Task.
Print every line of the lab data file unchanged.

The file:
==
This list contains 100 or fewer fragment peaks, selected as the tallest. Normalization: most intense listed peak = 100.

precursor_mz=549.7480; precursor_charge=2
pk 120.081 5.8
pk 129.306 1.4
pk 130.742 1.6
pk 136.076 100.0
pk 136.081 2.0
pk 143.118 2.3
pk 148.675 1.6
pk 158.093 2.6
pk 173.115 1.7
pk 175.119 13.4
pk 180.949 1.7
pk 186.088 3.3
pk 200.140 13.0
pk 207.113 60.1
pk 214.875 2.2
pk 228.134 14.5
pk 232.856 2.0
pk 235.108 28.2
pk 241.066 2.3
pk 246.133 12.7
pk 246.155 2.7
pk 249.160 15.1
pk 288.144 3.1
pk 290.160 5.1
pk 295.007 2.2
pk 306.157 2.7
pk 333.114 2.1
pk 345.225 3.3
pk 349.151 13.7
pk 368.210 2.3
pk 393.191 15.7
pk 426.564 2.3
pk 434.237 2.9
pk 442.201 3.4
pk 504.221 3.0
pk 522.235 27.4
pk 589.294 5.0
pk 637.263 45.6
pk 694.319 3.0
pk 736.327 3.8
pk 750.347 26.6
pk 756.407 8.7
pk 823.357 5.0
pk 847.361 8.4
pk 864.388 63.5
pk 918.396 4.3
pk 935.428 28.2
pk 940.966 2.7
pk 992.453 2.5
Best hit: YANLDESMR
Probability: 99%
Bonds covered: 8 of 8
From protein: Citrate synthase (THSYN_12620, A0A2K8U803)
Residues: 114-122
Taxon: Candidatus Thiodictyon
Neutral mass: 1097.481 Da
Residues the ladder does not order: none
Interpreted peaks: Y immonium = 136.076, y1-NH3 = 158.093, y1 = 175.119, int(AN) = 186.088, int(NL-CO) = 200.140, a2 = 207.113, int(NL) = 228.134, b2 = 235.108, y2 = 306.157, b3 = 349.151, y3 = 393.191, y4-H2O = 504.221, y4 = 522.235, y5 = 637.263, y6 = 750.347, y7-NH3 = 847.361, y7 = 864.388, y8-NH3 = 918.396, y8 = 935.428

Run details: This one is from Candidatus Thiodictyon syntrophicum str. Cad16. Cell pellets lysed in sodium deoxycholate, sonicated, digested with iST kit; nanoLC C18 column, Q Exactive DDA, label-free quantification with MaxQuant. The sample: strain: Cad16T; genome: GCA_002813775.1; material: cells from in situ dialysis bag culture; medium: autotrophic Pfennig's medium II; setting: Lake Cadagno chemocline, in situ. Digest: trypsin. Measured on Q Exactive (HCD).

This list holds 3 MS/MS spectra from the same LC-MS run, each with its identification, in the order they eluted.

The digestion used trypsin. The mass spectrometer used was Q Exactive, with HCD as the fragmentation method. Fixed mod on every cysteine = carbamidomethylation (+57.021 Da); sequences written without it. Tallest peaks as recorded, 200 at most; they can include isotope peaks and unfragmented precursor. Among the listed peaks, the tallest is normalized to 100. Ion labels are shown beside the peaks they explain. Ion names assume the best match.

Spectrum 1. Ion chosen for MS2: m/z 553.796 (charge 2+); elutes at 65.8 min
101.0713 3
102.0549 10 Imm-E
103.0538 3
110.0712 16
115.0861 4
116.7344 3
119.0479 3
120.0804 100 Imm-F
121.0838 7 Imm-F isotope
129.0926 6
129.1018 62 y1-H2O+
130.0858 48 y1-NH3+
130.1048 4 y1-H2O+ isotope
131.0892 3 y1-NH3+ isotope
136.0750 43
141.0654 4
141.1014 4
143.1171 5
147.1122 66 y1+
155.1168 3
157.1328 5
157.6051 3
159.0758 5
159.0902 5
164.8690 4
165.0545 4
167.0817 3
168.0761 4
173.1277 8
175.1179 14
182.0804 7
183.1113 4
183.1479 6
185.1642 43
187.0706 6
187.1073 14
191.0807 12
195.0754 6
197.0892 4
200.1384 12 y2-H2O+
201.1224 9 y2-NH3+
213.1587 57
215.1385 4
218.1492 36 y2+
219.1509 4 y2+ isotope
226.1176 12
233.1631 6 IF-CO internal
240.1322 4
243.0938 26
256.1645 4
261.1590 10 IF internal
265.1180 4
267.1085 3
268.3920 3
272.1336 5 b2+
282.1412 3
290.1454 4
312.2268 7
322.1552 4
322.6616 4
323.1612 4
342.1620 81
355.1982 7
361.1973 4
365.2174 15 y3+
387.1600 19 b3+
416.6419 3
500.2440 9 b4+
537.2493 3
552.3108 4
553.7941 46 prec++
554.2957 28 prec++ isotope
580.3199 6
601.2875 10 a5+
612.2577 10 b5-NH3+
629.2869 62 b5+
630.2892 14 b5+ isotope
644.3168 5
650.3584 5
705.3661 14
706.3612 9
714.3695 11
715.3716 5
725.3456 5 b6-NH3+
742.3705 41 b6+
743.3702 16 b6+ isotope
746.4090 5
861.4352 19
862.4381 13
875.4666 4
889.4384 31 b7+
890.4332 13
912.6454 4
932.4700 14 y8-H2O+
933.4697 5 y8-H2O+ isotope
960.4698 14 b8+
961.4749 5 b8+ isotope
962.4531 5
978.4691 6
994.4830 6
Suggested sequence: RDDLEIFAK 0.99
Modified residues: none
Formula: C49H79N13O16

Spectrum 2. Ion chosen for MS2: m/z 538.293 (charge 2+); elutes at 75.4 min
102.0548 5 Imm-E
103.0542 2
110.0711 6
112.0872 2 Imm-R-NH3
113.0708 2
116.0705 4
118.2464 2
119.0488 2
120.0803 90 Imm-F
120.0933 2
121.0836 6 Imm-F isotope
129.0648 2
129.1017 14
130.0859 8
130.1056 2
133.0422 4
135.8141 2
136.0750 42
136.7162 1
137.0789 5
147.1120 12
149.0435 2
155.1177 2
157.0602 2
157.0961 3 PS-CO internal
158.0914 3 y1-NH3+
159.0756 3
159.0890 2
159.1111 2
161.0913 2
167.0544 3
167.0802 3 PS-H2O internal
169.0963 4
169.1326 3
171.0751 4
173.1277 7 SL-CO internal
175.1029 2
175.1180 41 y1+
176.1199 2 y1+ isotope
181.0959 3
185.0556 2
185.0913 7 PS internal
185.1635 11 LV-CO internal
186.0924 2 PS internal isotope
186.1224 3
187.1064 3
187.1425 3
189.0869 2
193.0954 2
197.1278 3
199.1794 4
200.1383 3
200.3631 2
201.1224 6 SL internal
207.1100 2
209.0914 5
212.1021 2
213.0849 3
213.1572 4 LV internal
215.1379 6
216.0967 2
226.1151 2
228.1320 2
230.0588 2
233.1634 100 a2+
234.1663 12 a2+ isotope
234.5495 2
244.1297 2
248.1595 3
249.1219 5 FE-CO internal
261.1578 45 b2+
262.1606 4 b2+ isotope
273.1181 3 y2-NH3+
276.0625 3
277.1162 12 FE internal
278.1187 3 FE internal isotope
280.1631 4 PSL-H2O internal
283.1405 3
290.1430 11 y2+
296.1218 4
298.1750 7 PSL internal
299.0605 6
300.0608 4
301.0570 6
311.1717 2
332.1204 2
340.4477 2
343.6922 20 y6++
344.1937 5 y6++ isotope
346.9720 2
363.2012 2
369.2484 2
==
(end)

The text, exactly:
This list contains 100 or fewer fragment peaks, selected as the tallest. Normalization: most intense listed peak = 100.

precursor_mz=549.7480; precursor_charge=2
pk 120.081 5.8
pk 129.306 1.4
pk 130.742 1.6
pk 136.076 100.0
pk 136.081 2.0
pk 143.118 2.3
pk 148.675 1.6
pk 158.093 2.6
pk 173.115 1.7
pk 175.119 13.4
pk 180.949 1.7
pk 186.088 3.3
pk 200.140 13.0
pk 207.113 60.1
pk 214.875 2.2
pk 228.134 14.5
pk 232.856 2.0
pk 235.108 28.2
pk 241.066 2.3
pk 246.133 12.7
pk 246.155 2.7
pk 249.160 15.1
pk 288.144 3.1
pk 290.160 5.1
pk 295.007 2.2
pk 306.157 2.7
pk 333.114 2.1
pk 345.225 3.3
pk 349.151 13.7
pk 368.210 2.3
pk 393.191 15.7
pk 426.564 2.3
pk 434.237 2.9
pk 442.201 3.4
pk 504.221 3.0
pk 522.235 27.4
pk 589.294 5.0
pk 637.263 45.6
pk 694.319 3.0
pk 736.327 3.8
pk 750.347 26.6
pk 756.407 8.7
pk 823.357 5.0
pk 847.361 8.4
pk 864.388 63.5
pk 918.396 4.3
pk 935.428 28.2
pk 940.966 2.7
pk 992.453 2.5
Best hit: YANLDESMR
Probability: 99%
Bonds covered: 8 of 8
From protein: Citrate synthase (THSYN_12620, A0A2K8U803)
Residues: 114-122
Taxon: Candidatus Thiodictyon
Neutral mass: 1097.481 Da
Residues the ladder does not order: none
Interpreted peaks: Y immonium = 136.076, y1-NH3 = 158.093, y1 = 175.119, int(AN) = 186.088, int(NL-CO) = 200.140, a2 = 207.113, int(NL) = 228.134, b2 = 235.108, y2 = 306.157, b3 = 349.151, y3 = 393.191, y4-H2O = 504.221, y4 = 522.235, y5 = 637.263, y6 = 750.347, y7-NH3 = 847.361, y7 = 864.388, y8-NH3 = 918.396, y8 = 935.428

Run details: This one is from Candidatus Thiodictyon syntrophicum str. Cad16. Cell pellets lysed in sodium deoxycholate, sonicated, digested with iST kit; nanoLC C18 column, Q Exactive DDA, label-free quantification with MaxQuant. The sample: strain: Cad16T; genome: GCA_002813775.1; material: cells from in situ dialysis bag culture; medium: autotrophic Pfennig's medium II; setting: Lake Cadagno chemocline, in situ. Digest: trypsin. Measured on Q Exactive (HCD).

This list holds 3 MS/MS spectra from the same LC-MS run, each with its identification, in the order they eluted.

The digestion used trypsin. The mass spectrometer used was Q Exactive, with HCD as the fragmentation method. Fixed mod on every cysteine = carbamidomethylation (+57.021 Da); sequences written without it. Tallest peaks as recorded, 200 at most; they can include isotope peaks and unfragmented precursor. Among the listed peaks, the tallest is normalized to 100. Ion labels are shown beside the peaks they explain. Ion names assume the best match.

Spectrum 1. Ion chosen for MS2: m/z 553.796 (charge 2+); elutes at 65.8 min
101.0713 3
102.0549 10 Imm-E
103.0538 3
110.0712 16
115.0861 4
116.7344 3
119.0479 3
120.0804 100 Imm-F
121.0838 7 Imm-F isotope
129.0926 6
129.1018 62 y1-H2O+
130.0858 48 y1-NH3+
130.1048 4 y1-H2O+ isotope
131.0892 3 y1-NH3+ isotope
136.0750 43
141.0654 4
141.1014 4
143.1171 5
147.1122 66 y1+
155.1168 3
157.1328 5
157.6051 3
159.0758 5
159.0902 5
164.8690 4
165.0545 4
167.0817 3
168.0761 4
173.1277 8
175.1179 14
182.0804 7
183.1113 4
183.1479 6
185.1642 43
187.0706 6
187.1073 14
191.0807 12
195.0754 6
197.0892 4
200.1384 12 y2-H2O+
201.1224 9 y2-NH3+
213.1587 57
215.1385 4
218.1492 36 y2+
219.1509 4 y2+ isotope
226.1176 12
233.1631 6 IF-CO internal
240.1322 4
243.0938 26
256.1645 4
261.1590 10 IF internal
265.1180 4
267.1085 3
268.3920 3
272.1336 5 b2+
282.1412 3
290.1454 4
312.2268 7
322.1552 4
322.6616 4
323.1612 4
342.1620 81
355.1982 7
361.1973 4
365.2174 15 y3+
387.1600 19 b3+
416.6419 3
500.2440 9 b4+
537.2493 3
552.3108 4
553.7941 46 prec++
554.2957 28 prec++ isotope
580.3199 6
601.2875 10 a5+
612.2577 10 b5-NH3+
629.2869 62 b5+
630.2892 14 b5+ isotope
644.3168 5
650.3584 5
705.3661 14
706.3612 9
714.3695 11
715.3716 5
725.3456 5 b6-NH3+
742.3705 41 b6+
743.3702 16 b6+ isotope
746.4090 5
861.4352 19
862.4381 13
875.4666 4
889.4384 31 b7+
890.4332 13
912.6454 4
932.4700 14 y8-H2O+
933.4697 5 y8-H2O+ isotope
960.4698 14 b8+
961.4749 5 b8+ isotope
962.4531 5
978.4691 6
994.4830 6
Suggested sequence: RDDLEIFAK 0.99
Modified residues: none
Formula: C49H79N13O16

Spectrum 2. Ion chosen for MS2: m/z 538.293 (charge 2+); elutes at 75.4 min
102.0548 5 Imm-E
103.0542 2
110.0711 6
112.0872 2 Imm-R-NH3
113.0708 2
116.0705 4
118.2464 2
119.0488 2
120.0803 90 Imm-F
120.0933 2
121.0836 6 Imm-F isotope
129.0648 2
129.1017 14
130.0859 8
130.1056 2
133.0422 4
135.8141 2
136.0750 42
136.7162 1
137.0789 5
147.1120 12
149.0435 2
155.1177 2
157.0602 2
157.0961 3 PS-CO internal
158.0914 3 y1-NH3+
159.0756 3
159.0890 2
159.1111 2
161.0913 2
167.0544 3
167.0802 3 PS-H2O internal
169.0963 4
169.1326 3
171.0751 4
173.1277 7 SL-CO internal
175.1029 2
175.1180 41 y1+
176.1199 2 y1+ isotope
181.0959 3
185.0556 2
185.0913 7 PS internal
185.1635 11 LV-CO internal
186.0924 2 PS internal isotope
186.1224 3
187.1064 3
187.1425 3
189.0869 2
193.0954 2
197.1278 3
199.1794 4
200.1383 3
200.3631 2
201.1224 6 SL internal
207.1100 2
209.0914 5
212.1021 2
213.0849 3
213.1572 4 LV internal
215.1379 6
216.0967 2
226.1151 2
228.1320 2
230.0588 2
233.1634 100 a2+
234.1663 12 a2+ isotope
234.5495 2
244.1297 2
248.1595 3
249.1219 5 FE-CO internal
261.1578 45 b2+
262.1606 4 b2+ isotope
273.1181 3 y2-NH3+
276.0625 3
277.1162 12 FE internal
278.1187 3 FE internal isotope
280.1631 4 PSL-H2O internal
283.1405 3
290.1430 11 y2+
296.1218 4
298.1750 7 PSL internal
299.0605 6
300.0608 4
301.0570 6
311.1717 2
332.1204 2
340.4477 2
343.6922 20 y6++
344.1937 5 y6++ isotope
346.9720 2
363.2012 2
369.2484 2